With a vibrant strut in his groove and a gilded poetic bend to his words, Daniel Tortoledo doesn’t hold back from giving us a mountain of a melodic performance in “Spare Time,” one of my favorite songs from his album Through out These Years. Released last year to relative acclaim from critics and longtime indie followers alike, this rookie release from Tortoledo sees the singer/songwriter melding the wry wit of indie rock with the easygoing folk stylings of a young Cat Stevens in tracks like “Bottle of Wine,” the title cut and “Give Me Soul.” Through out These Years is indeed quite the multilayered affair, but for all it boasts in grandiose compositional charm, it also offers us just as much of a simplistic, harmony-centric approach to songcraft.
MORE ON DANIEL TORTOLEDO: https://www.danieltortoledo.com/
There’s a lot of Americana in these tracks, but it’s undisputedly untethered to the revivalist trends I’ve been seeing out of the underground in the last couple of years. Were this not the case, it’s difficult for me to imagine “Not Too Late” or “You Can’t Have It All” feeling as ironic and self-aware as they do in this specific instance. Context can be everything for a singer/songwriter album like Through out These Years, and Tortoledo rightly went out of his way to ensure that the mood of the music always complements the lyrical content in some fashion or another (even if it means getting a little indulgent with contrast and themes that directly conflict with each other on paper).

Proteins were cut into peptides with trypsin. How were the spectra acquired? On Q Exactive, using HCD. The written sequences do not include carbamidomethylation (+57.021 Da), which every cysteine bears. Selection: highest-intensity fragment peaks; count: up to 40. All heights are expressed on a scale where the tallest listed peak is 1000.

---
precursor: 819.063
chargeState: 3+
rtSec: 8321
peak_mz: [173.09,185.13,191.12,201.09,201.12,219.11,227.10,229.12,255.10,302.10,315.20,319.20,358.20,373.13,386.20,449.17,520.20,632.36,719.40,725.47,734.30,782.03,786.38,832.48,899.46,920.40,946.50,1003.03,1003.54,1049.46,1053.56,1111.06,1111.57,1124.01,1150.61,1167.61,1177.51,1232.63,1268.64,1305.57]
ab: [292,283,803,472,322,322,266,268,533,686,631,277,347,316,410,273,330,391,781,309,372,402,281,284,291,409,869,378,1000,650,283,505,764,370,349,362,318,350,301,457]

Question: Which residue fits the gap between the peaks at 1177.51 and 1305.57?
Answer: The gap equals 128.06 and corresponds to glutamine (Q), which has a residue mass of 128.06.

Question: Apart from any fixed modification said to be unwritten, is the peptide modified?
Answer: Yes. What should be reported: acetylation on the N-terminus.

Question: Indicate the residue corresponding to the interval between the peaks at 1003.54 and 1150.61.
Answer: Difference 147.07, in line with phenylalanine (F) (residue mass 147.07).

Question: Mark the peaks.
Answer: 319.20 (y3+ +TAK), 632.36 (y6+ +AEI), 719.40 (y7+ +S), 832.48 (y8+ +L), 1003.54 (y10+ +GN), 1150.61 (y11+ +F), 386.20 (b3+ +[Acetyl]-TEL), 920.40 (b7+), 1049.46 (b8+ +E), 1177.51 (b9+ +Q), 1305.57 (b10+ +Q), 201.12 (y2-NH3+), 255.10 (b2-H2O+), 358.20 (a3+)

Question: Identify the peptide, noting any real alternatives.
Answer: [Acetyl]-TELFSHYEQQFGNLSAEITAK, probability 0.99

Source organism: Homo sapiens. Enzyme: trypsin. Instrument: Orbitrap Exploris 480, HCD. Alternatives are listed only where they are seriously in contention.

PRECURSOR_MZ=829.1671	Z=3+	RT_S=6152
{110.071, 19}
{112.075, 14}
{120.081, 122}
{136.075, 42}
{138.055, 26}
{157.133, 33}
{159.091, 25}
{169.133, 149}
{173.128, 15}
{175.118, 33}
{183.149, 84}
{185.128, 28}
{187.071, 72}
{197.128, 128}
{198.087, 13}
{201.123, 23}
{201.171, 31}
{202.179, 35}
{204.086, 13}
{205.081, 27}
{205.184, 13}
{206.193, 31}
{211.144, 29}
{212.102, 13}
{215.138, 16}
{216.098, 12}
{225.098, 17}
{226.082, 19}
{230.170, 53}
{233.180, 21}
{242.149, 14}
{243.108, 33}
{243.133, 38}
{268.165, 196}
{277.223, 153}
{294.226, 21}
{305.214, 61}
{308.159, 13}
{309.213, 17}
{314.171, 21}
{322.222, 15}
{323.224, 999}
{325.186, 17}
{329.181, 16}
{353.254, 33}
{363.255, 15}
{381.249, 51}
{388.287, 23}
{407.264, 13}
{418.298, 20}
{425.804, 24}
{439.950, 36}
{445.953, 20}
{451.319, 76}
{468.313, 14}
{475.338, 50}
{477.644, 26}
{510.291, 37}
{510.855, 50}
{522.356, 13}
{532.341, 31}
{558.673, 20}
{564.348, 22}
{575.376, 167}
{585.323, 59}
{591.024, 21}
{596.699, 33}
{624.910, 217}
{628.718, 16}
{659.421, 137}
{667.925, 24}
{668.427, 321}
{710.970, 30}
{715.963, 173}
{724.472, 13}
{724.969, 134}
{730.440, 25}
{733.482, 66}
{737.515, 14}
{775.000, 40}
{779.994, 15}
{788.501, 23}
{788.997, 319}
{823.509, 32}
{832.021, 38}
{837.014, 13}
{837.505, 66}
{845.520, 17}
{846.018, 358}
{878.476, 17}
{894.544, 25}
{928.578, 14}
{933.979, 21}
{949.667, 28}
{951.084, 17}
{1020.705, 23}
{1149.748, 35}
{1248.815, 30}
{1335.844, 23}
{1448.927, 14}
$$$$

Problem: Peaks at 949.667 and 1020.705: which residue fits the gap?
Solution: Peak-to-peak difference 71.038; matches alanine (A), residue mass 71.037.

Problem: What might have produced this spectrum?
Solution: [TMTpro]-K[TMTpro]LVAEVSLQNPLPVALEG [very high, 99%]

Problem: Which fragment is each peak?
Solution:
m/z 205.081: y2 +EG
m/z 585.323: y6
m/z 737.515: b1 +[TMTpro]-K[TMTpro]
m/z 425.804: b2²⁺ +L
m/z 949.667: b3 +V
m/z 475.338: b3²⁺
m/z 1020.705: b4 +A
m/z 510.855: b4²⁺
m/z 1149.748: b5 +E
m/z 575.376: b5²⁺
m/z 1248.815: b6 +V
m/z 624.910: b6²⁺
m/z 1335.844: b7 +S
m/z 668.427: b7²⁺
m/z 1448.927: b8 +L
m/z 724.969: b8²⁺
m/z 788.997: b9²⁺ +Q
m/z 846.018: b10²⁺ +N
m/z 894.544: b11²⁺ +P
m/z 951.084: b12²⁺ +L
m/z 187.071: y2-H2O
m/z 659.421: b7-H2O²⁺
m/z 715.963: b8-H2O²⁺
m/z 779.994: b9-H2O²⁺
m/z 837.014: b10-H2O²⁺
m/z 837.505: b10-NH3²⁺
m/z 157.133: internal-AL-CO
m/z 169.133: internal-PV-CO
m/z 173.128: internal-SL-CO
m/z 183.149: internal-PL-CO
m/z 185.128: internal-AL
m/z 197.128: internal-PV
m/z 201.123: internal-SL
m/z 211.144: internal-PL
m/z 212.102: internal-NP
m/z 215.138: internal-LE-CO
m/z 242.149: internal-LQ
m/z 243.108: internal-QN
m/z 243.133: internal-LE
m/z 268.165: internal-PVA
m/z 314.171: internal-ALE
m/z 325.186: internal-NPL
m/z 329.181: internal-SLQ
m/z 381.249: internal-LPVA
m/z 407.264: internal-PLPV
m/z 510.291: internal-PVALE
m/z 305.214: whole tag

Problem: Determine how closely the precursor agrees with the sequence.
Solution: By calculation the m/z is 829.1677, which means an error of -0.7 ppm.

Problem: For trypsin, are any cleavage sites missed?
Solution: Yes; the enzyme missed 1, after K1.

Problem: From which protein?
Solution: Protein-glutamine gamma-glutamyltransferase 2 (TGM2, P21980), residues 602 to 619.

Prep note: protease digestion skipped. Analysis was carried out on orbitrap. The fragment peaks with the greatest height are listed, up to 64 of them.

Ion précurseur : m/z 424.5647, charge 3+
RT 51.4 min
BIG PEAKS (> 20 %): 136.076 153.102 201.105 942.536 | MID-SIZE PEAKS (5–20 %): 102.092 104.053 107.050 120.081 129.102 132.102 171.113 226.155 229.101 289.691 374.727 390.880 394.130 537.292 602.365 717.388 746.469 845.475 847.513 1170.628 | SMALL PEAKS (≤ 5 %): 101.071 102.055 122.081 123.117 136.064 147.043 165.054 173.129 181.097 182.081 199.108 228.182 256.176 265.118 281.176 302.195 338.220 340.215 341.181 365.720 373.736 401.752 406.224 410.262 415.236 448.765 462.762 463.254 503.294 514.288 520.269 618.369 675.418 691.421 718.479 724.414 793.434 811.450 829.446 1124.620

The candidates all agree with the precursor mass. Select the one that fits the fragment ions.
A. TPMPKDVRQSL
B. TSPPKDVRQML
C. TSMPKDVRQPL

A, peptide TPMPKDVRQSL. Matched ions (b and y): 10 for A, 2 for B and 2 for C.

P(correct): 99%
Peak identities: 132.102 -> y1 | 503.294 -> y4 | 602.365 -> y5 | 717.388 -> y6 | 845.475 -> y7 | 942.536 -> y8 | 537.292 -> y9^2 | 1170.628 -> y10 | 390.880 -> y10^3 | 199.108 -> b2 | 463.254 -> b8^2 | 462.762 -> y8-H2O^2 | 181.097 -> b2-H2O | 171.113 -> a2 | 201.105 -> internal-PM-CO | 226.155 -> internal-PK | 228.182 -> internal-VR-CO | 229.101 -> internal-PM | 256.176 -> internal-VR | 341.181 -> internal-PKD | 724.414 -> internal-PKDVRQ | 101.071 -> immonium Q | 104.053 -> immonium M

WATCH THE VIDEO: https://www.youtube.com/watch?v=DsTPxC2fgJw
I absolutely love the music video for lead single “Dark Times (Brothers and Sisters)” for its unabashedly surreal disposition, and while it’s on the simpler side of the creative spectrum without question, it’s as cerebral a document as one would expect out of such an eccentrically-arranged composition. The source material matches up with the swinging affections of “Eloise” wonderfully while steering us in a slightly darker direction when it counts the most, and in terms of selection, I think it was definitely the right choice for a lead single/video combo of all the tracks featured on Through out These Years. Tortoledo was thinking conceptually when he designed his game plan for this virginal campaign, and if this is how methodical he is at this stage, you’ve really got to wonder just how good he’s going to be after he gets just a couple more of these LPs under his belt.
There are a lot of interesting singer/songwriters making waves in the American underground this summer, but if you ask me, Daniel Tortoledo is definitely one of the more intellectually-stimulating to come out of his scene in the last year. Through out These Years is a compelling album that affords us a couple of really postmodern glimpses into the artistry of its creator without revealing the complete depth of his style, and with any luck, it will serve as but the first of many intriguing collections to come out of his camp in the next few years. Tortoledo has something special here, and I’m certain other indie rock enthusiasts will agree.